• Supercritical Case.- For any smooth fast-decaying solutions do not exist globally in time [28, 6, 12, 15].

The critical parameter can be obtained from two formal computations at this stage. The evolution of the second moment satisfies in both cases the relation:

 12ddt∫R|x|2ρ(t,x)dx=1−χ.

This implies that for solutions will necessarily blow-up before the second moment touches zero. On the other hand, the Keller-Segel equation (1.1) is equipped with a free energy (entropy minus potential energy),

 F[ρ]=1N∫RNρ(x)logρ(x)dx+χ∬RN×RNρ(x)log(|x−y|)ρ(y)dxdy. (1.4)

It is formally decreasing along the trajectories

 ddtF[ρ(t)]=−∫RNρ(t,x)∣∣∣∇(1Nlogρ(t,x)+2χlog|x|∗ρ(t,x))∣∣∣2dx. (1.5)

Moreover, it was shown in [20, 12] that for the free energy estimate from above implies an a priori bound in the entropy part of the functional which is at the basis of the construction of global-in-time solutions. This was achieved by using the Logarithmic-HLS inequality [4, 17] which relates the entropy and the interaction part of the functional.

Nontrivial equilibrium profiles or critical profiles, only exist for the critical parameter . They are solutions to the following Euler-Lagrange equations:

 μ′(x)+2μ(x)∂x(log|x|∗μ(x))=0, (1.6) 12rμ′(r)+2μ(r)M[μ](r)=0, (1.7)

resp. in dimension and in dimension with radially symmetry. In fact, we have an explicit formulation of the stationary states,

 μ(x)=1π(1+|x|2)N,N=1,2. (1.8)

This coincides with the equality cases in the Logarithmic-HLS inequality.

In the subcritical case , solutions are known to converge to unique self-similar profiles . For studying convergence towards self-similarity, it is generally useful to rescale the space and time variables in the subcritical regime . The Keller-Segel system rewrites as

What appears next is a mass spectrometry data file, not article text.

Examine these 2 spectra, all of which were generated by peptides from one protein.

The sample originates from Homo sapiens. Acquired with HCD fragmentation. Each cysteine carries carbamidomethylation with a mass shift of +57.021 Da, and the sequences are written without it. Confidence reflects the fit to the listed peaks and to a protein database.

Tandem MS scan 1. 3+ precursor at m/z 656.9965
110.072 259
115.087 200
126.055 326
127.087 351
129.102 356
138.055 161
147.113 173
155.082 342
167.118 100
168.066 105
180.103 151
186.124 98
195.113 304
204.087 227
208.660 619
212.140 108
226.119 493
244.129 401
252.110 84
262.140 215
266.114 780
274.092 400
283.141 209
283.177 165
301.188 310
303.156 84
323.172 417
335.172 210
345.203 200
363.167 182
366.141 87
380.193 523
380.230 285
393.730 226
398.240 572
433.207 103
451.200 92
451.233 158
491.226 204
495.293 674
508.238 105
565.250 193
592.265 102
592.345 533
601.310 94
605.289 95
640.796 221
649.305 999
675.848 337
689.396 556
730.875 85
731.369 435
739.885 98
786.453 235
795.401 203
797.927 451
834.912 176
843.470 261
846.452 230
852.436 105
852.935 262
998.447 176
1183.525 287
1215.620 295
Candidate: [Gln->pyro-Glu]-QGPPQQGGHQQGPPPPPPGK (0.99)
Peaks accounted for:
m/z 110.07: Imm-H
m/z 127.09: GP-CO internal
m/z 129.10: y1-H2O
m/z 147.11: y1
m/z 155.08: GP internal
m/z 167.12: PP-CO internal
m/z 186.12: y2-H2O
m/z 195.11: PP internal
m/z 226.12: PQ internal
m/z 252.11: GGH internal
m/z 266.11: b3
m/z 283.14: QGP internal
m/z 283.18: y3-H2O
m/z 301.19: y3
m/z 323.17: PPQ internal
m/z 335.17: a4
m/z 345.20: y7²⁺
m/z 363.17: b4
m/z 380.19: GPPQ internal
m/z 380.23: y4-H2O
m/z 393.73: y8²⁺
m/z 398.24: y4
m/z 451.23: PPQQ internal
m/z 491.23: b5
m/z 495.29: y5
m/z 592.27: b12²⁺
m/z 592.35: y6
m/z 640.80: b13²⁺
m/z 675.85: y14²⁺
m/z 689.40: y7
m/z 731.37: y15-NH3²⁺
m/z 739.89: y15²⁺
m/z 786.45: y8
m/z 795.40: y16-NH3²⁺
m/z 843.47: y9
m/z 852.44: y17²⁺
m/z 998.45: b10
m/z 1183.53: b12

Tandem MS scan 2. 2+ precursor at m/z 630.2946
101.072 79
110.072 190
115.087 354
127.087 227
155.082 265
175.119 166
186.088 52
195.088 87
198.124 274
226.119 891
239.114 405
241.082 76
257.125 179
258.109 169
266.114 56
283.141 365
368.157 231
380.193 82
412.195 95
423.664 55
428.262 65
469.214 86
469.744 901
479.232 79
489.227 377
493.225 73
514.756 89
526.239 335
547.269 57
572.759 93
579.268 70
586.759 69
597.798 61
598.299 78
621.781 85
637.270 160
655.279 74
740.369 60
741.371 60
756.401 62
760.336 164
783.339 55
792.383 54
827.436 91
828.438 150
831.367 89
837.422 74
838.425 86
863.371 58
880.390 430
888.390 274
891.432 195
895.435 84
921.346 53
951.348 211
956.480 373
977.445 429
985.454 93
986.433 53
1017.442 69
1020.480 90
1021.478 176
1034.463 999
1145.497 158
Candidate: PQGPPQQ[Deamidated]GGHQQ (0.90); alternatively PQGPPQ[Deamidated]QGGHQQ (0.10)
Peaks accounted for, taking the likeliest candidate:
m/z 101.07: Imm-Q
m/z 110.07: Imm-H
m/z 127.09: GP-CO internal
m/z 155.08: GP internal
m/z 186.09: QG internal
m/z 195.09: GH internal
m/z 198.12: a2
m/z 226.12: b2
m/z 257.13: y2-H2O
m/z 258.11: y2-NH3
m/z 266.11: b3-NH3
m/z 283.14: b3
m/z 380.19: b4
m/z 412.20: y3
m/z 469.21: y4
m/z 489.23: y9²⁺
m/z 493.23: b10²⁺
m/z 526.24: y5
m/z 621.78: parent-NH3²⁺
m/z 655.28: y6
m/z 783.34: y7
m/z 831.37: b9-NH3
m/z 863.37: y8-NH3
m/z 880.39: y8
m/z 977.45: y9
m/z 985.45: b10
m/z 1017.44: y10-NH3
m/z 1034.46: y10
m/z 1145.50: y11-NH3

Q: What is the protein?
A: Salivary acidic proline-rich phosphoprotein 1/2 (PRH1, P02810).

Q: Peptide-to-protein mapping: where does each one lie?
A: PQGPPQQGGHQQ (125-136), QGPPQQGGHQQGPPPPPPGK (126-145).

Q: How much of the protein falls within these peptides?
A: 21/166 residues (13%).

∂ρ∂t=1NΔρ+2χ∇⋅[ρ(∇log|x|∗ρ)]+∇⋅[xρ],t>0,x∈RN, (1.9)

and the free energy is complemented with a quadratic confinement potential:

 Fresc[ρ]=F[ρ]+12∫RN|x|2ρ(x)dx. (1.10)

Due to the change of variables, self-similar solutions correspond to equilibrium solutions of (1.9). The rate of convergence towards equilibrium for (1.9) in the subcritical case was recently studied in  where the same rate as for the heat equation was obtained for small mass.

Let us finally mention that both (1.1) and (1.9) are gradient flows of the free energy functionals (1.4) and (1.10) respectively, when the space of probability measures is endowed with the euclidean Wasserstein metric . We refer to the seminal papers [22, 29] and to  for a general theory. For instance, we can write (1.1) in short as

 ˙ρ(t)=−∇W2F[ρ(t)]. (1.11)

This assertion was made rigorous in , where the variational minimizing movement scheme  was shown to converge for (1.1). This fact allows us to consider a way of measuring the distance towards equilibrium or self-similarity intimately related to the evolution due to (1.11). In fact, we will show that optimal transport tools are key techniques to describe this behavior at least in the one dimensional case (1.2) and in the radial case in two dimensions (1.3).

In order to investigate further the bounds of the free energy functional leading to the dichotomy discussed above and the characterization of the critical profiles, the Logarithmic-HLS inequality proved in [4, 17] is essential. In Section 2, we show an alternative proof based on optimal transport tools in the one dimensional case and in the radial case in two dimensions. There is another recent proof of this inequality with sharp constants in the two dimensional case by fast diffusion flows . The Logarithmic-HLS inequality can be restated with our notations as: